Anyway, back to the review, where the book, incomprehensibly, contorts itself into a regular police procedural when Ghote's opponent is murdered just when an interesting development had presented itself: how can he stop the prankster now that he knows this persons identity? They even had a confrontation, in which the joker wondered out loud how Ghote was planning to put a stop to all the tom foolery. It would've made for a classic Keating novel! This book is a good demonstration of Keating's strength and weaknesses (a wonderful and promising first half vs. duller second half), but I prefer to watch Ghote overcome seemingly insurmountable odds when he takes on influential town bosses, stubborn ex-judges and cunning master criminals. They tend to be more fun, but walking the beat of Bombay alongside Ghote never feels like a chore.   

One more thing that should be mentioned, is that I suspect Inspector Ghote Plays a Joker of being secretively being an homage to Conan Doyle. Sherlock Holmes is referenced and the business of the stolen racehorse calls to mind the affair of "Silver Blaze" and the dead flamingos of the work of Moriarty's henchman in "The Empty House."


Rural Legends

"You must believe me. It was a horseman, a dead one. Head less!"
- Ichabod Crane (Sleepy Hollow, 1999)
The dog days of summer are not renowned for creating an atmosphere ideal for reading a Christmas mystery, even if the canicule has its off-days, but the humidity, outbursts of summer rains and lack of snow did nothing to diminish Gladys Mitchell's Dead Men's Morris (1936), a tale of Yuletide, folk lore, Morris dancing and ghostly murder, set in the rustic countryside of rural Oxfordshire.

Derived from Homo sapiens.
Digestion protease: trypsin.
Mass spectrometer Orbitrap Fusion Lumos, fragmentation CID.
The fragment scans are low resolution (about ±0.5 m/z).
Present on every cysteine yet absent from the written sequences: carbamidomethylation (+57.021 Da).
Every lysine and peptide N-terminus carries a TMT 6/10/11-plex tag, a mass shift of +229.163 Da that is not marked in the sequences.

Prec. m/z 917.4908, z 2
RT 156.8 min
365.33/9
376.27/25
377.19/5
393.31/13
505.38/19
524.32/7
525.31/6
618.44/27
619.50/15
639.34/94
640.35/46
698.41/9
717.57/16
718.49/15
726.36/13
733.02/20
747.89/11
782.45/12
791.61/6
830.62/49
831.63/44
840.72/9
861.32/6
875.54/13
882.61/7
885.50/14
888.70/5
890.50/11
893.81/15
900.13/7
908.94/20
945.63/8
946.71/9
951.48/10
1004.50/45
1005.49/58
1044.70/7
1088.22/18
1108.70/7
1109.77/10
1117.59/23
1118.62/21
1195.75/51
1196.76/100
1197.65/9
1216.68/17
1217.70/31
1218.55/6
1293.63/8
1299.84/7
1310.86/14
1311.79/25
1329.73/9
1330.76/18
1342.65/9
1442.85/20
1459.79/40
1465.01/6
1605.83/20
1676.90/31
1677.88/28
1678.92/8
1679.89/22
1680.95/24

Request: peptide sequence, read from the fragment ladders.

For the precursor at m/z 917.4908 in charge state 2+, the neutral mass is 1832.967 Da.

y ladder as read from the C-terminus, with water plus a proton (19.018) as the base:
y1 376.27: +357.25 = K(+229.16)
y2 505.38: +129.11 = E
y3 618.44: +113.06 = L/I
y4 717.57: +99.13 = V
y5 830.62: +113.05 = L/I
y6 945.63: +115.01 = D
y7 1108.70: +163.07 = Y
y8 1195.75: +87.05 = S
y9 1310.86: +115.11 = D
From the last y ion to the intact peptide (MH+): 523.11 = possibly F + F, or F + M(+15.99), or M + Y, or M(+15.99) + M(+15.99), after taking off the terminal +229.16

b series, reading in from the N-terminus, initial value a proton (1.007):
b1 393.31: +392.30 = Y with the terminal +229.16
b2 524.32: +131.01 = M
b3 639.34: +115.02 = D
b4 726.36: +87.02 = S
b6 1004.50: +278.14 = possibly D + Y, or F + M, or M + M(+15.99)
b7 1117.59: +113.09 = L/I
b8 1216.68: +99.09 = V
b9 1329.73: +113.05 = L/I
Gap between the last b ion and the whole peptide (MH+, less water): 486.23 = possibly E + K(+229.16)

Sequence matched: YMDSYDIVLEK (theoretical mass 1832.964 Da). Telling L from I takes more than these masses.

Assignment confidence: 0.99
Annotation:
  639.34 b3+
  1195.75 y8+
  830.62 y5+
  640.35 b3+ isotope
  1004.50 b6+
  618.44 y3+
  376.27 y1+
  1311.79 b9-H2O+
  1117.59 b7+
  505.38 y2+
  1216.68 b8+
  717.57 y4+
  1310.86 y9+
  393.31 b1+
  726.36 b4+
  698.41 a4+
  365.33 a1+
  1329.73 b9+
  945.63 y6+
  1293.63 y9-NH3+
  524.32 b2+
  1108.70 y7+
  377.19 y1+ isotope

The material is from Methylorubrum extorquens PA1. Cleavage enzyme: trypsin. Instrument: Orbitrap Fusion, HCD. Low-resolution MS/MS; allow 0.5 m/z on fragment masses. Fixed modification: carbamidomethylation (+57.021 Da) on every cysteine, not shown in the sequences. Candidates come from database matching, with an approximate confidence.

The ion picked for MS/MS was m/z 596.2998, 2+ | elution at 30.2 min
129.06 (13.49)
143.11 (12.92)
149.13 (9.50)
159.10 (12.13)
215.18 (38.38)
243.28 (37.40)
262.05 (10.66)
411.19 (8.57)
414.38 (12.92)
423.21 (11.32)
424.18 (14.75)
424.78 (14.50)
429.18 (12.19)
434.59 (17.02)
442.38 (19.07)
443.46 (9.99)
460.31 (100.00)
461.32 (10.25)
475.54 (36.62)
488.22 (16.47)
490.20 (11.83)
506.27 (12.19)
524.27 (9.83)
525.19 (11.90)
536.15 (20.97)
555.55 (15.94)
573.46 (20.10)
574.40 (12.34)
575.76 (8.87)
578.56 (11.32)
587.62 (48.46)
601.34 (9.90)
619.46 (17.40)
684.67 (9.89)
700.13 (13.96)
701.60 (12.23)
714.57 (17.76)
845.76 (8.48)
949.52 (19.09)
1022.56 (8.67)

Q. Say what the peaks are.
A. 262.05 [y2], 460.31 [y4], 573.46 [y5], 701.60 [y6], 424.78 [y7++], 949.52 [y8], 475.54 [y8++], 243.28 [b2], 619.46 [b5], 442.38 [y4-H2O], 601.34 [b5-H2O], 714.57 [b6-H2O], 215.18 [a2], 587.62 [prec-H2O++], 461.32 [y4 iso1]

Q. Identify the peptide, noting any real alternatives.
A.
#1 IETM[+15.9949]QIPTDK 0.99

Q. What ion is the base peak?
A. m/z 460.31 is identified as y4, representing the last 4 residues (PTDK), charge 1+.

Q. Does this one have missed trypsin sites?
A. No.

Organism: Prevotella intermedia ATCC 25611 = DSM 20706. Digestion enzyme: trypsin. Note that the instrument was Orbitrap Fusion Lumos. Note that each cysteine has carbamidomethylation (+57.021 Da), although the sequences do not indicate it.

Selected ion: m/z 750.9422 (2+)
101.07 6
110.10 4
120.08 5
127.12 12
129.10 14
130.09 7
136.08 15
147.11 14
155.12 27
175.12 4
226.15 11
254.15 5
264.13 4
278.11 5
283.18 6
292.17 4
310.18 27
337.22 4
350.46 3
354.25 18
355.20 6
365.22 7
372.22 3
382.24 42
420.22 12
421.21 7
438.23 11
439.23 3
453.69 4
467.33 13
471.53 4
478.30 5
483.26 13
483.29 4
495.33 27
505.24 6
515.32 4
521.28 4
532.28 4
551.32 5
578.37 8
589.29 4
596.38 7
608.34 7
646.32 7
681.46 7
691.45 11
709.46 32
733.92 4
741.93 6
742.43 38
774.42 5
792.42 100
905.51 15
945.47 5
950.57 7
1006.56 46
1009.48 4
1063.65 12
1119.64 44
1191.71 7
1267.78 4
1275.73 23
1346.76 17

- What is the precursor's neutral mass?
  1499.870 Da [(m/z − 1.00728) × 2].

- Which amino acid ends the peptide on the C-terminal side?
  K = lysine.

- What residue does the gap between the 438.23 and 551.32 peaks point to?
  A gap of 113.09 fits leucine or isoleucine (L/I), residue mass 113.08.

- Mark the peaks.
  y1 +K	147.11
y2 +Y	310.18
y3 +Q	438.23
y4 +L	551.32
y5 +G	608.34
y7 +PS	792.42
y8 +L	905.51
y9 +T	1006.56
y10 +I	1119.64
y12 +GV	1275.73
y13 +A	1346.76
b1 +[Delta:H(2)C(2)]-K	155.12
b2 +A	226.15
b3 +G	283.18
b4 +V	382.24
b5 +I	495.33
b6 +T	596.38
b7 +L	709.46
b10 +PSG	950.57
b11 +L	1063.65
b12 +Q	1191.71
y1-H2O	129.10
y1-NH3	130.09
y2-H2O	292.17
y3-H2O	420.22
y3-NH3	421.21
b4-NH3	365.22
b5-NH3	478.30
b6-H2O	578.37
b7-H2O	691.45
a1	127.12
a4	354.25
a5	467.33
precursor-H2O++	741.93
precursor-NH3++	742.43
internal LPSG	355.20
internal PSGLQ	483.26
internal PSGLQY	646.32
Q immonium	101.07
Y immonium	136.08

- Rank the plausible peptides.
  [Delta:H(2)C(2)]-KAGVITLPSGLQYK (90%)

Mrs. Beatrice Lestrange Bradley, whose ophidian features insinuates a kinship with the swarm of fossils wrenched from the numerous layers of the Earth strata, descends on Oxfordshire to spend the holiday at the pig farm of her nephew, Carey Lestrange, and we're forthwith served with a plethora of characters and events that testify to her gift as a novelist and born storyteller. But this is, after all, a detective story and Mitchell assigned the role of the inaugural corpse to Edmund Fossder, a country-lawyer with masynogistic tendencies and a feeble heart, who, according to village gossip, received a note challenging him to keep a tryst with one of the local ghosts, a headless horseman known as the Sandford Ghost, which becomes more than a rumor when Fossder is found dead on a towpath next to a river.

Evidence picked up at the scene indicates a pursuer was on Fossder's heels, before sinking to the ground with a stopped heart in his chest, but the police has no interest in cordoning off the area and turning it into a crime scene. They're satisfied that it may have been a prank gone awry. An incredulous Mrs. Bradley begins her own investigation, sort of assisted by Carey, and disentangles one of Mitchell's knottiest problems – eventually leading up to a second murder, that of the curmudgeonly Simith, who was gored to death by a savage boar with the legend of the Shotover Boar roaming in the background. As I said, it's a very a tricky and knotty problem with lots of shenanigans and restless suspects abound, and that makes it even trickier to properly describe the plot without giving anything away.